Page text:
one two year birthday to the Official Shrub.com Blog! I’m very grateful that Andrea gave me the opportunity to join her site, and I’m glad she’s here doing all the work that she does. Here’s to many more years.]
As I mentioned in my previous post, I recently took a class on racism and white privilege. My professor was unflinching in his recognition that some things about anti-oppression work are “impossible.” And while this sounds like a pessimistic view of things, I think it was very important that he acknowledged this concept and repeatedly brought it to our attention.
I chose to write about this subject for the
one two-year anniversary of the Official Shrub.com Blog because of that importance, despite the fact that it also sounds pretty dreary. I mean, it is a bit disheartening to commemorate the birth of an anti-oppression blog by talking about everything it can’t do.
But recognizing difficulties can always do two different things: it can bring you down, and it can also help you clarify your path to better accomplish your goals. As you can guess, I hope to do the latter.
One of the “impossibilities” that my professor discussed was about the process of dialogue. Our classroom was multiracial – both white students and people of color, and within the latter group there were black, Asian, Latino, and Native students. And while a multiracial demographic can be very beneficial, it also raises a fundamental question: what was this class for?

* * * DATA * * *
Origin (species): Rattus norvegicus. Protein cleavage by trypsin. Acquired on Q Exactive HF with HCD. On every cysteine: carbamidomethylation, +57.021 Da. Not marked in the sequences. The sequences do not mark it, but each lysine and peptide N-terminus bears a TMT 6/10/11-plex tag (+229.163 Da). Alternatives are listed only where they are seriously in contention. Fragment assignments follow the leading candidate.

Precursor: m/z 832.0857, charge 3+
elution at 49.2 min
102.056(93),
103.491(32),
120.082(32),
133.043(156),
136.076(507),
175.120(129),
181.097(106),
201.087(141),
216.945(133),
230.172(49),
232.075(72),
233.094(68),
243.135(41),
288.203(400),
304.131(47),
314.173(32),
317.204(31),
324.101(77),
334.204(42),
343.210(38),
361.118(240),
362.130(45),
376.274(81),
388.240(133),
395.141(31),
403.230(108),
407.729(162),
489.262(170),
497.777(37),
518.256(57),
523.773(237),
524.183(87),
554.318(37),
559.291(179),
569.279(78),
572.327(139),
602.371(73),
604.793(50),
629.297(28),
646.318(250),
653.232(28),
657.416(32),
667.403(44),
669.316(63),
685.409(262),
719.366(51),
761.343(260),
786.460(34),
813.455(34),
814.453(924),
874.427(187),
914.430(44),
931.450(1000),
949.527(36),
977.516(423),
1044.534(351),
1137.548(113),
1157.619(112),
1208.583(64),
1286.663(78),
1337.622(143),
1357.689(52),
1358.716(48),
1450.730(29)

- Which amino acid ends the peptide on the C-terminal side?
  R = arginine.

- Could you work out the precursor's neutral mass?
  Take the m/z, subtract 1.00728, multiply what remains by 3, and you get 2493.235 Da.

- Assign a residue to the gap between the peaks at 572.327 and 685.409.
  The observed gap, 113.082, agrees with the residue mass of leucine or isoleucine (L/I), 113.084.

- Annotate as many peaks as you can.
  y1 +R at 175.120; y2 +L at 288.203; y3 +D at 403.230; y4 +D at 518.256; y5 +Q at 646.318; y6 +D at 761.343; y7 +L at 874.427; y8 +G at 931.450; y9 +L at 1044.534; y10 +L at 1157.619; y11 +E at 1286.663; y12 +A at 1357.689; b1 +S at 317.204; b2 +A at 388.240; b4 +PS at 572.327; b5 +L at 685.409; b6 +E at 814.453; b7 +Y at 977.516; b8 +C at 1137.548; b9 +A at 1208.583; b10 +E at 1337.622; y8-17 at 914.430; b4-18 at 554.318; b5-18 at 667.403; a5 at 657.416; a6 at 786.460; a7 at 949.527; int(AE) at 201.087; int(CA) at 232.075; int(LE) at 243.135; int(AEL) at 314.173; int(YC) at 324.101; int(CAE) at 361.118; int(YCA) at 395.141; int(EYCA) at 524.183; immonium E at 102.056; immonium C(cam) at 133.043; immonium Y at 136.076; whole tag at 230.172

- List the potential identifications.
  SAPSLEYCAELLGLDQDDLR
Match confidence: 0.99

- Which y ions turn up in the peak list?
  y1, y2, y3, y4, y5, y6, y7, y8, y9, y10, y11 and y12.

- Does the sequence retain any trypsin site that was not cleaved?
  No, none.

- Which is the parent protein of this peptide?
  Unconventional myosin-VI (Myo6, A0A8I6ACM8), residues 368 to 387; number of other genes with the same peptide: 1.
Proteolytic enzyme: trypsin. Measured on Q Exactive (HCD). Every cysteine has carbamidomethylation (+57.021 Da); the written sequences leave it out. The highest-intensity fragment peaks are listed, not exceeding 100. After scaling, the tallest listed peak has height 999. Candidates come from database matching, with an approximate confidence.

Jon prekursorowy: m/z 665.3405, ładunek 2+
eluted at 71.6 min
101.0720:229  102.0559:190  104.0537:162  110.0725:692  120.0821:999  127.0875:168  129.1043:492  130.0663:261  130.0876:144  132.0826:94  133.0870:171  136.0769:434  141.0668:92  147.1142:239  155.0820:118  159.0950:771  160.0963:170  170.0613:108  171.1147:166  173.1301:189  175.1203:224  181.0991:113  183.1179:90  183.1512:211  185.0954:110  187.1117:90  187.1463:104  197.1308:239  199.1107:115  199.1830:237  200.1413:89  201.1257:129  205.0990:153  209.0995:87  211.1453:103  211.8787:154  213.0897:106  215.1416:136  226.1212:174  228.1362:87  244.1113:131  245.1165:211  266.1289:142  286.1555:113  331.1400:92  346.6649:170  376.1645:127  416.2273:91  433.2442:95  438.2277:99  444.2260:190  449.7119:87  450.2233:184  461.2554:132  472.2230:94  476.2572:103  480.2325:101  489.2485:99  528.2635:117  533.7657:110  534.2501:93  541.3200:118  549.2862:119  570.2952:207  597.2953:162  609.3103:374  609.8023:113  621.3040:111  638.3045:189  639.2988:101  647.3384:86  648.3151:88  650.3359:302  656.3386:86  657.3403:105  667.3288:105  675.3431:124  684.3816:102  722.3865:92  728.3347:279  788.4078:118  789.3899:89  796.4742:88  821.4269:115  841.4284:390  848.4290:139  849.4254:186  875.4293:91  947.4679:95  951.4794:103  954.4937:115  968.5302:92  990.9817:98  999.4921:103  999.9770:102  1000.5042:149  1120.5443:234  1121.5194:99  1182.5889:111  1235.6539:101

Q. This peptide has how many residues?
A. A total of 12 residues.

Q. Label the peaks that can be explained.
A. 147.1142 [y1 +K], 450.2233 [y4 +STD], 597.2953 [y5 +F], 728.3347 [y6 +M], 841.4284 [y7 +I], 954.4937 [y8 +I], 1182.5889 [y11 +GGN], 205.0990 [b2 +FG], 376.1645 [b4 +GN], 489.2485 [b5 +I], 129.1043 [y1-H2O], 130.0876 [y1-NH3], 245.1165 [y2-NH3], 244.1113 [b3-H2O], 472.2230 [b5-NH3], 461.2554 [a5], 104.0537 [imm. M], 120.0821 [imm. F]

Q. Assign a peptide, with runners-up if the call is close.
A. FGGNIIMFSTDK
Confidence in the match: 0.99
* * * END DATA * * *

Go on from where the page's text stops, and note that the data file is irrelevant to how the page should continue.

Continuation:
I’ll explain what I mean with an example. One of the early and enduring issues raised in the class was the idea of safety. And by “safety,” I mean the safety of the white students – whether they felt like they could safely enter the discussion without being judged, and make mistakes without being punished.
This is an important issue for white people talking about anti-racism, and the perceived absence of safety can be a deal breaker for discussion. I expect that most if not all white people who begin anti-racist work feel a strong concern for this kind of safety.
However, this is not a new issue for people of color. On the one hand, those of us who have spent any amount of time trying to talk to white people about racism have run into this issue time and time again. On the other hand, a lack of “safety” isn’t news to us. It’s a given. People of color go around their entire lives without the assumption of safety – from racism. Whether the threat is immediate and physical, or long-term and mental or emotional, we already know that we can’t expect safety from this world. There are ways of feeling safer – being around certain people we can trust, for instance – but there is never a point at which we can say, Okay, no threat from racism here. Being constrained by white people’s fear about losing the safety they never have to question can undermine our own feeling of safety.